The other huge task is to look after the acres of lawn, which were chosen to line the alleys to provide a more aesthetic green background to the topiary, rather than gravel paths. It was never designed for visitors or to bear the passage of thousands of footsteps and so many of the grassy avenues are out of bounds.

A huge amount of care goes into the maintenance of the grass which is made up of a mixture of English Ray-grass, fescue and Kentucky bluegrass. The supply of water and nutritive elements is calculated for each different area, according to the richness of soil.

In the autumn the grass is scarified, then aerated by making holes in the lawn and compacted areas are loosened. Reseeding takes place every year and throughout the year there are soil enrichment operations and regular, manual weeding. The grass is cut every few days. The lawns are constantly watered and one of the great assets of Eyrignac is its seven natural springs which enables it to have an irrigation system with more than 500 sprinklers buried beneath the soil.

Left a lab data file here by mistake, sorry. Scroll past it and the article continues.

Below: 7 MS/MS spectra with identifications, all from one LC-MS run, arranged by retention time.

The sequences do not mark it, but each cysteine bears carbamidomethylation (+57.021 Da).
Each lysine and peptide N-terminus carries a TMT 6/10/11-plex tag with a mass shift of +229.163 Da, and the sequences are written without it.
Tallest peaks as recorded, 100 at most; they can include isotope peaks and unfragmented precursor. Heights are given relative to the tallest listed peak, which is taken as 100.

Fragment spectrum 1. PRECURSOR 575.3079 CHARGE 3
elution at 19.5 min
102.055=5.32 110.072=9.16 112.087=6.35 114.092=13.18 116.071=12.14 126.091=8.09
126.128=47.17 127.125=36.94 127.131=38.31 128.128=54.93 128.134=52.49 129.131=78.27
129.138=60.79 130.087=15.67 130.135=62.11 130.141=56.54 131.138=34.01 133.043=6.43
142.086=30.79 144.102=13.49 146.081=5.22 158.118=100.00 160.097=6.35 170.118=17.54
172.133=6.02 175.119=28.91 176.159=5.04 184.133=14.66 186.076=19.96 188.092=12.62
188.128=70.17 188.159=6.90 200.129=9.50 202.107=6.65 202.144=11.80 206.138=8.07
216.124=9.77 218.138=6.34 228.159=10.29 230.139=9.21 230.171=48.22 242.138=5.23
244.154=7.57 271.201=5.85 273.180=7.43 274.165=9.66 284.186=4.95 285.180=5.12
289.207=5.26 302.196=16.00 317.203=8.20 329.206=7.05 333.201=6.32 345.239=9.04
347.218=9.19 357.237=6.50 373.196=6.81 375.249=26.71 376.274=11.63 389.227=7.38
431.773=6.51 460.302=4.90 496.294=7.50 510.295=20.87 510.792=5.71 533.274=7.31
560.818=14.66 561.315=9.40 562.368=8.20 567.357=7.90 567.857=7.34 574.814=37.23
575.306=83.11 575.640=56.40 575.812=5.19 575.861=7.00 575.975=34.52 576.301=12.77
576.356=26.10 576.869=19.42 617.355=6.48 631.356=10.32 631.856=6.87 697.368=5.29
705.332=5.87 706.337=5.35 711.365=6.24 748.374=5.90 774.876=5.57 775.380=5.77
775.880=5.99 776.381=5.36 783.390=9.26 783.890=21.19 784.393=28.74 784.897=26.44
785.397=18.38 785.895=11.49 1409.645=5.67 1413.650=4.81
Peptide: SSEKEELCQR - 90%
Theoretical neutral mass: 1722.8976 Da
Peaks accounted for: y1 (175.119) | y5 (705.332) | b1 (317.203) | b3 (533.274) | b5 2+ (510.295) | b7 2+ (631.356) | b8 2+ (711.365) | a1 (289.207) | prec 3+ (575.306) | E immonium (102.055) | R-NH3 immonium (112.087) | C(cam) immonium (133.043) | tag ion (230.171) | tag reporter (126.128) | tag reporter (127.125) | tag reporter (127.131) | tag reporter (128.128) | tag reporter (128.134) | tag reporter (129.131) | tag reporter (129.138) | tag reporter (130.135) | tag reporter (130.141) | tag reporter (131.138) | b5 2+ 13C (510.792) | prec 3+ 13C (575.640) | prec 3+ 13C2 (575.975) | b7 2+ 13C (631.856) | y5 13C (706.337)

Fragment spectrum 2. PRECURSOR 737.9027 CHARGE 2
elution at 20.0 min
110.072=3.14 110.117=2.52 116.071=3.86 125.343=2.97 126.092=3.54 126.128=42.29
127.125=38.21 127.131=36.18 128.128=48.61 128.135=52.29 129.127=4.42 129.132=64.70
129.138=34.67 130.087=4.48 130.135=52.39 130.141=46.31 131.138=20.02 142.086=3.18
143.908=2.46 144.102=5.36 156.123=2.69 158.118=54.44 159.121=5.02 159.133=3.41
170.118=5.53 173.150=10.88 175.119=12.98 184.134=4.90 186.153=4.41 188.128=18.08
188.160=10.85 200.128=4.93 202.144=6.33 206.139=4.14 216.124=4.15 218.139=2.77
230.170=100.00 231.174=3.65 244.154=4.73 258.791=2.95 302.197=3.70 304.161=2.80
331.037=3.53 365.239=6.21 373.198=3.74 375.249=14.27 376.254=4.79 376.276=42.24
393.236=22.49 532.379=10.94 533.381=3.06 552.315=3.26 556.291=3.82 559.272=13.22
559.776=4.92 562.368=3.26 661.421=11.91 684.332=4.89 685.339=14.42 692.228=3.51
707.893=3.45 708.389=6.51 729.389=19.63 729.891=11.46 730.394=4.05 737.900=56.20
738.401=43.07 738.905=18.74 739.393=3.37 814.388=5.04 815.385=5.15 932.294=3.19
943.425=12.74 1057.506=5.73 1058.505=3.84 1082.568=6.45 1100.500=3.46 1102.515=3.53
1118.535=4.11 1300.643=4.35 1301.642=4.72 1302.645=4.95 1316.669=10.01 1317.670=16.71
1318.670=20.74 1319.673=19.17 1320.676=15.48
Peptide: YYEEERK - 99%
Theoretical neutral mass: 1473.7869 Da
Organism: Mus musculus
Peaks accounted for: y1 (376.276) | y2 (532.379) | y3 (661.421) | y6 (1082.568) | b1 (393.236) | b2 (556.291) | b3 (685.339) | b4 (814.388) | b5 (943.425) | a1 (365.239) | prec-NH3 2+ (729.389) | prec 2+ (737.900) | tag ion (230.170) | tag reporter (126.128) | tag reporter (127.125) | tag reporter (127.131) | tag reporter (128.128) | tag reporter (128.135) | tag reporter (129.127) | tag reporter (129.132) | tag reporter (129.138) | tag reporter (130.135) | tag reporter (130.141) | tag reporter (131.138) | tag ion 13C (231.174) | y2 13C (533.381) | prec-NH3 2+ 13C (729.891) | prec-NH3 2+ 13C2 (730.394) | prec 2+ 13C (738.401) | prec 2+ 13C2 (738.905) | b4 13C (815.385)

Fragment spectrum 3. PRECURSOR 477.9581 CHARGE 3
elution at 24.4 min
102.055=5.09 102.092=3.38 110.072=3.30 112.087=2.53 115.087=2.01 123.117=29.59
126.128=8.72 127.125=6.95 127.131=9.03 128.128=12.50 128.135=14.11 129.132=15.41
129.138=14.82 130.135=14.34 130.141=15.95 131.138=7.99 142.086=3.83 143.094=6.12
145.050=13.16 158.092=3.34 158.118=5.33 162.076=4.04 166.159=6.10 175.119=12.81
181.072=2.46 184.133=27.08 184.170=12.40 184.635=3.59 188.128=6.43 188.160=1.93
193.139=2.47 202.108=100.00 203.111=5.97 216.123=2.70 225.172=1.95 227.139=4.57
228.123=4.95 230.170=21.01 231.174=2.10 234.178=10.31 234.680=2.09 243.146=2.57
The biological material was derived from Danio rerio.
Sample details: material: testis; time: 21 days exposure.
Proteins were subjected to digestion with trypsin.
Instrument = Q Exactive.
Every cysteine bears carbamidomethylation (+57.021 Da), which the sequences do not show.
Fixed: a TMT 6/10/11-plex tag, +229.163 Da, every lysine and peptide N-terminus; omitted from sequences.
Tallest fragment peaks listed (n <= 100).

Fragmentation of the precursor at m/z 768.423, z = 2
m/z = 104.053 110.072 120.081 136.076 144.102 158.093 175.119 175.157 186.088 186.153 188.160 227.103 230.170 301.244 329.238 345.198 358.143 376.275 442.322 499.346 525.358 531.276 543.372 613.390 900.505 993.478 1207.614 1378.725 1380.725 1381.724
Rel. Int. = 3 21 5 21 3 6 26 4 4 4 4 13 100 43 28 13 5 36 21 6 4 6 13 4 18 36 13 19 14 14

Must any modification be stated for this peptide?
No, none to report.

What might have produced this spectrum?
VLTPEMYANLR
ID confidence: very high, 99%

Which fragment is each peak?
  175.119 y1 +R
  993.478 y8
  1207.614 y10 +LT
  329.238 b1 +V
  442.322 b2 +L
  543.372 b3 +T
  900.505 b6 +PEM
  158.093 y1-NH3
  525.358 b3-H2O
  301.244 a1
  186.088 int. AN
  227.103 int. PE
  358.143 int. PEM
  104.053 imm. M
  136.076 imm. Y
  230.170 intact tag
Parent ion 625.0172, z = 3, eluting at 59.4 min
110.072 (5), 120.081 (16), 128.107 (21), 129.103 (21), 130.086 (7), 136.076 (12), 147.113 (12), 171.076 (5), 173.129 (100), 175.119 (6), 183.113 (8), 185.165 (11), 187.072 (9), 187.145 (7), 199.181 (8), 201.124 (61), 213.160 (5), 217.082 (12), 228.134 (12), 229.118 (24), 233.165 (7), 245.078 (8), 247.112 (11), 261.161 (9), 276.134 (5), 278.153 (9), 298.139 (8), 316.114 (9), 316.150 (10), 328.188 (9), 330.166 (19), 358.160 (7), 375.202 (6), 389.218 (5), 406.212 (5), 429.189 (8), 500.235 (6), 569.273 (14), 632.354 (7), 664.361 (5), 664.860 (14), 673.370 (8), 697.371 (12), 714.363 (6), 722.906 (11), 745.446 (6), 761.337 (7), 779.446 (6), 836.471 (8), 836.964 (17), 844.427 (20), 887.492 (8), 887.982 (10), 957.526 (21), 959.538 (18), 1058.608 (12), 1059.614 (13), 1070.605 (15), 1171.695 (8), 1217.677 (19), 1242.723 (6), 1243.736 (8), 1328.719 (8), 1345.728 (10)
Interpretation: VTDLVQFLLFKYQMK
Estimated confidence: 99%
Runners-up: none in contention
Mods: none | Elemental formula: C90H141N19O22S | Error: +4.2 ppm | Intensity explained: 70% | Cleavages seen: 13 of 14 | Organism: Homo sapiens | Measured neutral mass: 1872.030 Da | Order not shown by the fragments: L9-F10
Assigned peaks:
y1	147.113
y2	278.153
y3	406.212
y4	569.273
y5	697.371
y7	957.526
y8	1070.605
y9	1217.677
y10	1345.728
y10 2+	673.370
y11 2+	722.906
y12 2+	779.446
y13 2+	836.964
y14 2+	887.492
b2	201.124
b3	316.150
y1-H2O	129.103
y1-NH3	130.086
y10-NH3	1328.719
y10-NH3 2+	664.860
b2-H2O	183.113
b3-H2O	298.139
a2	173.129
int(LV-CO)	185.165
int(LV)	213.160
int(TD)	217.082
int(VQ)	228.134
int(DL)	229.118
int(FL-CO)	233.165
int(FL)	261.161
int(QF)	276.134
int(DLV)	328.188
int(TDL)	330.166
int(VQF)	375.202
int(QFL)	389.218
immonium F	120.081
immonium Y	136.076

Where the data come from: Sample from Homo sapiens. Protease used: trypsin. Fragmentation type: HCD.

Finally, in a garden whose beauty comes from well-defined lines, the edges have to be trimmed. At the beginning of the year they are straightened with an edge-cutter and then trimmed into shape with scissors once a month. It is a long job as they measure up to a total length of 7kms.

As well as the formal French gardens there is a kitchen garden, a flower garden, flower meadows, a farmyard topiary area with chickens, rabbits, peacocks and a sheep, plus a tree nursery and a pagoda, to echo the period theme as they were a popular feature in the 18th century.

One of the favourites is a white garden, where the dark green of the low box borders is softened with flowers such as hardy common roses which are cut low and bloom all summer, petunia surfinias, impatiens and bulbs in the spring, and where popular evening picnics are held in the summer, when guests are encouraged to dress in white.

The gardens are open every day, all year and tours in English are possible for groups of at least 15 by reserving in advance.